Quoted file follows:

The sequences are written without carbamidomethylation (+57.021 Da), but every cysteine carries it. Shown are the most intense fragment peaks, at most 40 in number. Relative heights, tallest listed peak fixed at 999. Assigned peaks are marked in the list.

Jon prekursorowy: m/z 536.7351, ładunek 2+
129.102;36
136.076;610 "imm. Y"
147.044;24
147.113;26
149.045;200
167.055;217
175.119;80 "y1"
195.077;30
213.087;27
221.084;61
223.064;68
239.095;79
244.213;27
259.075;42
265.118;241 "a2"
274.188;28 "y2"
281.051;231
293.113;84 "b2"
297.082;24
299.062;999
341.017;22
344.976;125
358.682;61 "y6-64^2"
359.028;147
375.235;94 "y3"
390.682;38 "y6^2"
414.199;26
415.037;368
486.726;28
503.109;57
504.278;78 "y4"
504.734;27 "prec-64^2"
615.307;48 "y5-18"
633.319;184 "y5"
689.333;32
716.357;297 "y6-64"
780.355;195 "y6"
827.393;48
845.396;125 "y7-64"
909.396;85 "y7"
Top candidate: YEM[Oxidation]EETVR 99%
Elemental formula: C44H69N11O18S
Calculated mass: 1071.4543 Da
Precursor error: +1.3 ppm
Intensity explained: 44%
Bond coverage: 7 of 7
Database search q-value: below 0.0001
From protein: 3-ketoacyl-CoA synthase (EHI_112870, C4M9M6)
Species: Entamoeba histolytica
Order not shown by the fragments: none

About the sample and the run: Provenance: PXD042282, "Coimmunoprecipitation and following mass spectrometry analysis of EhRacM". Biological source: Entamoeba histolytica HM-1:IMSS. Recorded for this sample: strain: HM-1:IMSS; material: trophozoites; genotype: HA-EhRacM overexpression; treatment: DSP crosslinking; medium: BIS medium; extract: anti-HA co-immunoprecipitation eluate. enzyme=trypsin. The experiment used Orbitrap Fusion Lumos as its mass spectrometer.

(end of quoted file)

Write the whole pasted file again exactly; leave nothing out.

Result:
The sequences are written without carbamidomethylation (+57.021 Da), but every cysteine carries it. Shown are the most intense fragment peaks, at most 40 in number. Relative heights, tallest listed peak fixed at 999. Assigned peaks are marked in the list.

Jon prekursorowy: m/z 536.7351, ładunek 2+
129.102;36
136.076;610 "imm. Y"
147.044;24
147.113;26
149.045;200
167.055;217
175.119;80 "y1"
195.077;30
213.087;27
221.084;61
223.064;68
239.095;79
244.213;27
259.075;42
265.118;241 "a2"
274.188;28 "y2"
281.051;231
293.113;84 "b2"
297.082;24
299.062;999
341.017;22
344.976;125
358.682;61 "y6-64^2"
359.028;147
375.235;94 "y3"
390.682;38 "y6^2"
414.199;26
415.037;368
486.726;28
503.109;57
504.278;78 "y4"
504.734;27 "prec-64^2"
615.307;48 "y5-18"
633.319;184 "y5"
689.333;32
716.357;297 "y6-64"
780.355;195 "y6"
827.393;48
845.396;125 "y7-64"
909.396;85 "y7"
Top candidate: YEM[Oxidation]EETVR 99%
Elemental formula: C44H69N11O18S
Calculated mass: 1071.4543 Da
Precursor error: +1.3 ppm
Intensity explained: 44%
Bond coverage: 7 of 7
Database search q-value: below 0.0001
From protein: 3-ketoacyl-CoA synthase (EHI_112870, C4M9M6)
Species: Entamoeba histolytica
Order not shown by the fragments: none

About the sample and the run: Provenance: PXD042282, "Coimmunoprecipitation and following mass spectrometry analysis of EhRacM". Biological source: Entamoeba histolytica HM-1:IMSS. Recorded for this sample: strain: HM-1:IMSS; material: trophozoites; genotype: HA-EhRacM overexpression; treatment: DSP crosslinking; medium: BIS medium; extract: anti-HA co-immunoprecipitation eluate. enzyme=trypsin. The experiment used Orbitrap Fusion Lumos as its mass spectrometer.